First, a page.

Transferring schools is not ideal, but it is the only option for many kids in poor families. In Cuba, employment opportunities are very limited. The next closest town is Bernalillo; and the closest city is Rio Rancho, but it’s quite a distance away – and many students’ parents have unreliable or no transportation. Many don’t have high school diplomas, either, so they can’t compete for better jobs.

Twilia told Renée that she has four volunteers who help her with shopping for our sponsored kids. All of the volunteers are teachers’ aides at the school. Twilia also says she has a great relationship with the school social worker. The social worker there is very proactive, and she is deeply concerned about the children’s welfare. She coordinates clothing drives and works with kids who come to school in need of hygiene items – and she even lets them use the showers there before classes start. She works in conjunction with Twilia to seek food donations, which is a great help.

It is wonderful that Twilia has so much support from other school staff members to help take care of the kids, both those that are enrolled in our program and those who are not. When working with children who come from impoverished households, and who may also have the added challenge of changing schools every year, it is difficult to ensure that they are getting everything they need to succeed academically.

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HOW DO I SPONSOR A CHILD IN NEW MEXICO?

You can sponsor a child in New Mexico in one of two ways: call our office at 1-800-538-5381 and speak with one of our staff members, or email us at sponsorship@children-inc.org.

A Second Home for Kids

The town of Bloomfield is located in New Mexico in a desert crisscrossed by gullies where only scrub oak, piñon, and mesquite are hardy enough to survive. Within the town is our affiliated project the Huerfano Dormitory, which was originally designed by the Bureau of Indian Affairs as a school. The Huerfano (pronounced “WAR-fen-oh”) Dormitory was converted into a dormitory when the families that live in the Navajo communities in the outskirts of Bloomfield decided they wanted their children to be able to stay in town during the school week, because their homes were too far away to make daily commuting viable. Once the school was converted, students in kindergarten through grade twelve began staying there five days a week, making the dorm like a second home for them.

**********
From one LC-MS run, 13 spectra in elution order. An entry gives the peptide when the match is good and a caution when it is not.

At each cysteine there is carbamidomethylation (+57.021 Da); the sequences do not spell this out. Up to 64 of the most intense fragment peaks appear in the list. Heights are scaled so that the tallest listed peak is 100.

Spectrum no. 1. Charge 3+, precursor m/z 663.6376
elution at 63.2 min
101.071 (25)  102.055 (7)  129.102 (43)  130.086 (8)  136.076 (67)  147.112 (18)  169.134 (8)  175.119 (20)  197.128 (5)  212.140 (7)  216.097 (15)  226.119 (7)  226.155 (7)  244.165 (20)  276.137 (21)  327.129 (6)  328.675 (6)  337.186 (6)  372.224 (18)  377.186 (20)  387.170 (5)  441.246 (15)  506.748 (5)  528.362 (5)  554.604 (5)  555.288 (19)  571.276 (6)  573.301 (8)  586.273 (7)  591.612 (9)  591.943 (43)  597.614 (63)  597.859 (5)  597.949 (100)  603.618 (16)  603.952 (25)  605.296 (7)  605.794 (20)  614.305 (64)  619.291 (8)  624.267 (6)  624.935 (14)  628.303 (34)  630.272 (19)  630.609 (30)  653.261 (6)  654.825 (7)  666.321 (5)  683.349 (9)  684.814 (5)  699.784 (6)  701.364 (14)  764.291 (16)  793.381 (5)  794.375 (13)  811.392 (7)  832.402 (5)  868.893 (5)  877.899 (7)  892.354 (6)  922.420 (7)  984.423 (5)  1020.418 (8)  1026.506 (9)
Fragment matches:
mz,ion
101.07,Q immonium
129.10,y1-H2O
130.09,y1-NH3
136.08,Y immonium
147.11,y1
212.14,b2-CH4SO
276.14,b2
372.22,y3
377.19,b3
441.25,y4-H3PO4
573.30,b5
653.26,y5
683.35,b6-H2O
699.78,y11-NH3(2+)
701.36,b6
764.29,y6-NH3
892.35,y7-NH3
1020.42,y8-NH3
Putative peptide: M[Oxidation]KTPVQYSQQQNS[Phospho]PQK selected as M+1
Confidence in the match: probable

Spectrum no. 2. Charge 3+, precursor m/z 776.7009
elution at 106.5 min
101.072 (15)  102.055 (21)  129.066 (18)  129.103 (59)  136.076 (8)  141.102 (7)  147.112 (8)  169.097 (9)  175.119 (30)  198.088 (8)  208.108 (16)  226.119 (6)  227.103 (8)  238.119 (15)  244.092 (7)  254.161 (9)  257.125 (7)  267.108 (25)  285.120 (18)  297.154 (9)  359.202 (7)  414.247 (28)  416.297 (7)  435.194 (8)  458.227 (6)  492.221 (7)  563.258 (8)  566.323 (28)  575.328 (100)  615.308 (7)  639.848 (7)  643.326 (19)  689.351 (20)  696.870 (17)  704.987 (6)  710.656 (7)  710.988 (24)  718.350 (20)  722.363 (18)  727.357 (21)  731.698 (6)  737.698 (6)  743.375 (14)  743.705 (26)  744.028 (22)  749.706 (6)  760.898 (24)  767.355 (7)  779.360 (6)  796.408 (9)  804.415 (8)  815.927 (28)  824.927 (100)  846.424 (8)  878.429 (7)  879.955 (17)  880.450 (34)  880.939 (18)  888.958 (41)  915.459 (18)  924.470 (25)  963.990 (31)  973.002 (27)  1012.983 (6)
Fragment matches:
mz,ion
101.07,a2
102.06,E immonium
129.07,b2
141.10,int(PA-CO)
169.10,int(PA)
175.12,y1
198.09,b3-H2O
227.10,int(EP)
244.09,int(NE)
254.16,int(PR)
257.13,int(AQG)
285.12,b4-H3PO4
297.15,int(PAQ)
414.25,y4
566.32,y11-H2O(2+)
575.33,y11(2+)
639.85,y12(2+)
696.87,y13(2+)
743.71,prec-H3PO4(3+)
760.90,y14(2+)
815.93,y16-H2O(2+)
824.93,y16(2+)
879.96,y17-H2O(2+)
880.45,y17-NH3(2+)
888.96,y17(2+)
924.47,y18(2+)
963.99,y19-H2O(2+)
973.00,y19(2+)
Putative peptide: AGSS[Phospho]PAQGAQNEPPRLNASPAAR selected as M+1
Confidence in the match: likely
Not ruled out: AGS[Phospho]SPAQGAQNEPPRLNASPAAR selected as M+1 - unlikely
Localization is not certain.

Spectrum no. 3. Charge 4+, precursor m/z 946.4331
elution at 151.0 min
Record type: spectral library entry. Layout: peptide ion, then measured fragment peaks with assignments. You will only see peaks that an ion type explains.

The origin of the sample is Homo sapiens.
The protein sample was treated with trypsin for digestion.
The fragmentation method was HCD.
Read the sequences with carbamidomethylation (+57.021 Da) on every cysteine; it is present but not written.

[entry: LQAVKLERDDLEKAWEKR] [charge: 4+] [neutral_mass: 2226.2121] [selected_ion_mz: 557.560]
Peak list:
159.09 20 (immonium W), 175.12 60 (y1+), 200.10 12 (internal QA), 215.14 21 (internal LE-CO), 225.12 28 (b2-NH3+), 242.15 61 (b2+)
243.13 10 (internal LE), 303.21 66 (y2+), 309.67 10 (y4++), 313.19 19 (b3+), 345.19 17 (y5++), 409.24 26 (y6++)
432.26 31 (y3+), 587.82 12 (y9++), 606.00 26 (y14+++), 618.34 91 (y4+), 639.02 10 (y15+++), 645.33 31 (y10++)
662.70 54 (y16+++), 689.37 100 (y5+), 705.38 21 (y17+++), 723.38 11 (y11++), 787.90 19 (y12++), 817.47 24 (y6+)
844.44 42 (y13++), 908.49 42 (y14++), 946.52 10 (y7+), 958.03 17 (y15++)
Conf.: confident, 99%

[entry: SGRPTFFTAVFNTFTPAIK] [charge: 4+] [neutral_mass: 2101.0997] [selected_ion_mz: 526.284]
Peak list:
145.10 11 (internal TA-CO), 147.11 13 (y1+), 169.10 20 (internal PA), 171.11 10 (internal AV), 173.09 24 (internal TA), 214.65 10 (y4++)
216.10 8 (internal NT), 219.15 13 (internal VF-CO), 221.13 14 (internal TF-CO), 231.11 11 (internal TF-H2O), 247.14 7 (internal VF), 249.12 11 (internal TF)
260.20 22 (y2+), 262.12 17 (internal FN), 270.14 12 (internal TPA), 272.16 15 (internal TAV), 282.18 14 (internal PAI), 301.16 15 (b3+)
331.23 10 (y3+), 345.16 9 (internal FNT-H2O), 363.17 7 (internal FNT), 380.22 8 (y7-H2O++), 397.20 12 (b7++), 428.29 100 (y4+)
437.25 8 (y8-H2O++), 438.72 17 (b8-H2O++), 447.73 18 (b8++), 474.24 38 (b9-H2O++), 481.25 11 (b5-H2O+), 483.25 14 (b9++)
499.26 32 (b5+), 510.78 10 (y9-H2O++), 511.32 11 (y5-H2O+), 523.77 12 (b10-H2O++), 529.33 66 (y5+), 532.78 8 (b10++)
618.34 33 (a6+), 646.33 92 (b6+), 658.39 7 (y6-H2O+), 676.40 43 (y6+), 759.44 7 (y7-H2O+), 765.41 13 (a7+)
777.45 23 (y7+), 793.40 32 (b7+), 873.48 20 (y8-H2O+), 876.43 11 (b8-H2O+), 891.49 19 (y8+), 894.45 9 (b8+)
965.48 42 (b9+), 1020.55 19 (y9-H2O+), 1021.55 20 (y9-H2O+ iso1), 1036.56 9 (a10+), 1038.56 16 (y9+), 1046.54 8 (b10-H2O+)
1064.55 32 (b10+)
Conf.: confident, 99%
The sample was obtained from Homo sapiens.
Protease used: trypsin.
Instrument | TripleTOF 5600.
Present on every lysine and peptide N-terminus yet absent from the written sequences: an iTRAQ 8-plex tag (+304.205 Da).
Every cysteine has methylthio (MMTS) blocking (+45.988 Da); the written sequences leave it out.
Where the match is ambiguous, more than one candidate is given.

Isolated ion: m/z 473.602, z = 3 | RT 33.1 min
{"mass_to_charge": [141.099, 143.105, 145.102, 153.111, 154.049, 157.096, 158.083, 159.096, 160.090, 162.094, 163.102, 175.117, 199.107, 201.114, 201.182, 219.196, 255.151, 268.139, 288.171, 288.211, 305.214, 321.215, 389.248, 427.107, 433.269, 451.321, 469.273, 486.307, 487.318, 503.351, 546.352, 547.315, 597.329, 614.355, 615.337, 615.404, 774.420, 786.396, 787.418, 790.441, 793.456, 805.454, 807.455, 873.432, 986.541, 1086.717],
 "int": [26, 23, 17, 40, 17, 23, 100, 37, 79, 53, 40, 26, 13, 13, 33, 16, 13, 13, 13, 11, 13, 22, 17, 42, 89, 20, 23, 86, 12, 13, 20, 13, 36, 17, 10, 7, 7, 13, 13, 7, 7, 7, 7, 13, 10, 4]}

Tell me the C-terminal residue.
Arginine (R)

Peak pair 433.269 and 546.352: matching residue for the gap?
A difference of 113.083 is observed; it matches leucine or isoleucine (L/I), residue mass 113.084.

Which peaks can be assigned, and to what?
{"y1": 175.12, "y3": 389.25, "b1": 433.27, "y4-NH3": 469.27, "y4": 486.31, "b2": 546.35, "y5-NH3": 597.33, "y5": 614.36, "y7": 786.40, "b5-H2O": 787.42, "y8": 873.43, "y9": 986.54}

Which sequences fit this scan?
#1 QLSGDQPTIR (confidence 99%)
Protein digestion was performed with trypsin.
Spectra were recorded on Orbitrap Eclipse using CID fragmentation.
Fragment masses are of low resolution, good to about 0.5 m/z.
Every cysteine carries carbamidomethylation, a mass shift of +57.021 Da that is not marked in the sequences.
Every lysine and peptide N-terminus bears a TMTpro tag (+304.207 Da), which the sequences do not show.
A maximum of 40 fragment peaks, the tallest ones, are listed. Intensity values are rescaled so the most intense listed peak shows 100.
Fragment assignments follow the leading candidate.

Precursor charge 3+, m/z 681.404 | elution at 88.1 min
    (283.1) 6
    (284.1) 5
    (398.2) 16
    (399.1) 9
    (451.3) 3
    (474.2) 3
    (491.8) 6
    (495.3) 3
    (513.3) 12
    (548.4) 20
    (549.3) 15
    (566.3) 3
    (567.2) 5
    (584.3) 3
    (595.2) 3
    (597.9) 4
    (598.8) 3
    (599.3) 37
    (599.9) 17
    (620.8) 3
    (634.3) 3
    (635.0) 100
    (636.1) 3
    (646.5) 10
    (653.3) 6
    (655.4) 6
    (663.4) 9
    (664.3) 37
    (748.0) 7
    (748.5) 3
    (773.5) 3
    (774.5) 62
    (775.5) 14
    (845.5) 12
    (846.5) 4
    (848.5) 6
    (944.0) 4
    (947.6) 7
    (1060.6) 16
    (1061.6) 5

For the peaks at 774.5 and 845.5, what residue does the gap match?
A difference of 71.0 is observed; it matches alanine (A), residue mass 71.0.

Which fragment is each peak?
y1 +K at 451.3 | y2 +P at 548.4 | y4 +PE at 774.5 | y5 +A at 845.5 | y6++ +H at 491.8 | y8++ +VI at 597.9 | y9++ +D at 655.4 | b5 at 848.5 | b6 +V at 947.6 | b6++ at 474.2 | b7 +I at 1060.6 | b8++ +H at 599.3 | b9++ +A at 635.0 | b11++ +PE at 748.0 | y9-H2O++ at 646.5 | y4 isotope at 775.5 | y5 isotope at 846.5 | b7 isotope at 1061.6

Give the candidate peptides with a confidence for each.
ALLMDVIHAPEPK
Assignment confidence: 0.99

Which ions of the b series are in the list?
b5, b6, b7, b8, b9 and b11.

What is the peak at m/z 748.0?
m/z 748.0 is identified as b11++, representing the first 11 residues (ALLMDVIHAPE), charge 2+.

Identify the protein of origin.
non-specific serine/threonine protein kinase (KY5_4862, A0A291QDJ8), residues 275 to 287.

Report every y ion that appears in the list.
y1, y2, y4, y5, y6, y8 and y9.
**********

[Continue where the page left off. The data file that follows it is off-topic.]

The socioeconomic effects of poverty, including broken homes, alcoholism, unemployment, and hopelessness, pervade Navajo life.

A hogan for a first home

Families of children that stay at the Huerfano Dormitory typically live in traditional Navajo homes called hogans, which are made of logs and mud, in communities where there is rampant poverty. Due to widespread, debilitating unemployment, many parents struggle to afford even the most basic necessities. The socioeconomic effects of poverty, including broken homes, alcoholism, unemployment, and hopelessness, pervade Navajo life. Thankfully, all the children who stay at the Huerfano Dormitory and attend public schools in nearby Bloomfield receive three well-balanced meals a day – and those that have sponsors receive much-needed assistance.